CoSAGE at a Glance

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“Science and citizens should not occupy separate worlds;

by strengthening the role of citizens in science, science too will be strengthened.”

(Saha & Hurlburt, 2012)

CoSAGE is a community based health research project in mid-Michigan that brings together the citizen and science to tackle challenging and complex health problems. The goals of CoSAGE are to learn how hereditary, lifestyle, and environmental factors play a role in a person’s health and wellness so that we can develop strategies to improve health and well-being that are tailored to the community. CoSAGE brings together the strengths of a team of Michigan State University researchers with the strengths of the residents and organizations of three rural communities to discover factors that contribute to common and high-impact health problems within the community and to turn those discoveries into meaningful and effective strategies to improve health and well-being across generations.

CoSAGE builds upon a longstanding partnership between the villages of Pewamo, Fowler, and Westphalia and Michigan State University researchers that was initially started to learn about the genetic causes of congenital deafness. This research began in 1998 and became known as the Deafness Research Across Mid-Michigan (DREAM-M) study, a research study that continues today. The DREAM-M study used many strategies to involve the residents of PFW in the research process, including creating two community advisory committees: the Research Advisory Committee and the Ethics Committee. These committees continue today and remain a critical foundation of the CoSAGE partnership.

The CoSAGE Project expands upon the strong community partnership developed during the DREAM-M study, by using a community-based participatory research approach. A community-based, participatory research approach provides a gateway to citizen science that helps assure the research conducted through CoSAGE is based in the community, driven by community needs, and results in health interventions that are tailored to the community.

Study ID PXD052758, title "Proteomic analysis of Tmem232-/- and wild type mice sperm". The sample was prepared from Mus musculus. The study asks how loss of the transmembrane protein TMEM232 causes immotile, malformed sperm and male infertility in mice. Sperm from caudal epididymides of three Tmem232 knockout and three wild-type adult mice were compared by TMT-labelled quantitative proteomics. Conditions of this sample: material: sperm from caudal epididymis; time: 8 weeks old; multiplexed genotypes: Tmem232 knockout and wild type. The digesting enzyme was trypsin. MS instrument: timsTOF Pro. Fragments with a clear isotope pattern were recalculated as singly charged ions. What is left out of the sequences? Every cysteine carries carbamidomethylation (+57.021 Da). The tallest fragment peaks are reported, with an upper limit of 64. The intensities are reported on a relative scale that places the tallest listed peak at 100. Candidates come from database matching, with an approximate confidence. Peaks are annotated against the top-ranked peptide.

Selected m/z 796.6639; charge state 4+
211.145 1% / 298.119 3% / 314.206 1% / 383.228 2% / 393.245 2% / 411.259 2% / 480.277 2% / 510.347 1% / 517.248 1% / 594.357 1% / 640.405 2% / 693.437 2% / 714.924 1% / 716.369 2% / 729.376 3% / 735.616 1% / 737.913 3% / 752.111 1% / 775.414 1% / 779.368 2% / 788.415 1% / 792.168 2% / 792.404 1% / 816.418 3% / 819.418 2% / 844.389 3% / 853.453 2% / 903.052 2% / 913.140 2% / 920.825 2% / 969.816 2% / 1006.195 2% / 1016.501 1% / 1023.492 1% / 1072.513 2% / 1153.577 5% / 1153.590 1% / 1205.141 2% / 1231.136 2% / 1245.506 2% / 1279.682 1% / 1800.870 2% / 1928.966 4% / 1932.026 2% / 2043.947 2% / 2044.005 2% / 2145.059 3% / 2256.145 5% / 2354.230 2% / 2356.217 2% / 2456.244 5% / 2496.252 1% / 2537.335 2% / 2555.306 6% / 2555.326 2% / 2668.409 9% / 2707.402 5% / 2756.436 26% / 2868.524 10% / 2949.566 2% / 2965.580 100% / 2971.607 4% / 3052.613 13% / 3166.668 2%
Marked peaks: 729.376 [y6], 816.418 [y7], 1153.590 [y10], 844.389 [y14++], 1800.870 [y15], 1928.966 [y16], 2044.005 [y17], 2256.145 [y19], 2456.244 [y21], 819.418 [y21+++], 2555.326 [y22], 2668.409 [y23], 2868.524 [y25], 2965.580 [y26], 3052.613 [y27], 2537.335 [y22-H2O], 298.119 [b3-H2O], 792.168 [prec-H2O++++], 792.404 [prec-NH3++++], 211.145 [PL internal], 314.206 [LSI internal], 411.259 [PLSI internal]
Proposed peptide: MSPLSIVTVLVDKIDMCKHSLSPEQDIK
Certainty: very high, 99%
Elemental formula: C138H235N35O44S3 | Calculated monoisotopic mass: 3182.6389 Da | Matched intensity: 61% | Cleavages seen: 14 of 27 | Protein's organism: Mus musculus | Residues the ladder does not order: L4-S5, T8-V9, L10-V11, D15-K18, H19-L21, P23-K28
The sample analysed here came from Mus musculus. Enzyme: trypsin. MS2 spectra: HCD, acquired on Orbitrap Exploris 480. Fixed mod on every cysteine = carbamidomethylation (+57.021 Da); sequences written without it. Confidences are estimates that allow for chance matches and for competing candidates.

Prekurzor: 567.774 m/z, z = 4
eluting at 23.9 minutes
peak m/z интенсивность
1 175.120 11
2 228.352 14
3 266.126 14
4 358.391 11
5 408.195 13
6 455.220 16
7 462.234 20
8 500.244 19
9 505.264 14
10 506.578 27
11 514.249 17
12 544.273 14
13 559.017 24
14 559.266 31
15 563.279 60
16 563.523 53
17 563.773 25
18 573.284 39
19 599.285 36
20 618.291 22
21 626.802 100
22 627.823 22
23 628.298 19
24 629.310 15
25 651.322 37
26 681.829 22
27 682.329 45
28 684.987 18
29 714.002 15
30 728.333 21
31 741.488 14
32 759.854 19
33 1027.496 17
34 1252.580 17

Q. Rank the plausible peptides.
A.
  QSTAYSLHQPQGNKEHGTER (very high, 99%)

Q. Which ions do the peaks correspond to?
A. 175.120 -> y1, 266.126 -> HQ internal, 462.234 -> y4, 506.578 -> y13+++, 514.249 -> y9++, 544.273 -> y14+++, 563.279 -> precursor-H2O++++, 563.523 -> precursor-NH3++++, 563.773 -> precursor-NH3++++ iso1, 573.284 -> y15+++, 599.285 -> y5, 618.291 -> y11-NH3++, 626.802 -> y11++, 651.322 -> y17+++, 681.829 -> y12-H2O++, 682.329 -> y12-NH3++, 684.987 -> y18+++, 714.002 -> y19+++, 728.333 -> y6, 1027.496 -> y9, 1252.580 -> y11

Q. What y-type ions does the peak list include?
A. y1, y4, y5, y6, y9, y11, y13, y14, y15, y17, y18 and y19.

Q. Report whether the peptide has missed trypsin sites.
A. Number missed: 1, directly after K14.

The CoSAGE Project officially launched in the summer of 2009, when Dr. Brian Schutte and Dr. Debra Schutte joined the faculty at MSU. The first phase of the CoSAGE Project is to determine the common and high impact health problems in our partner community so that our future research is driven by community need. We are accomplishing this goal by interviewing community leaders across the three villages and by inviting community members to participate in the Community Assessment and Research Participant Registry. This key phase of CoSAGE provides a valuable description of the community and an efficient way to notify community members of other CoSAGE research studies. We are using the information we learn in this early phase of CoSAGE to build and prioritize a community research agenda.  The CoSAGE Project may have multiple research studies underway at the same time, each contributing to future research studies. The ultimate goal is to turn the information we learn in the early phase of CoSAGE into individual and community health promotion and disease prevention interventions that influence lifestyle and environment to improve health and quality of life. The greater the involvement of individual community members in these research studies today, the greater our potential impact on the health of future generations.

The CoSAGE partnership is local, but the implications for health are not. Through the continuing research on the genetic causes of congenital deafness (DREAM-M) to our early work in CoSAGE, the impact of CoSAGE extends beyond our local community partners to the broader US and world community.

Read or watch "Faculty conversations: Debra and Brian Schutte"

Saha, K., & Hurlburt, J.B. (January 4, 2012). Opinion: Occupy Science? Biomedical research can learn from citizen science, which is grounded in strong relationships with study participants. The Scientist. Retrieved at http://the-scientist.com/2012/01/24/opinion-occupy-science/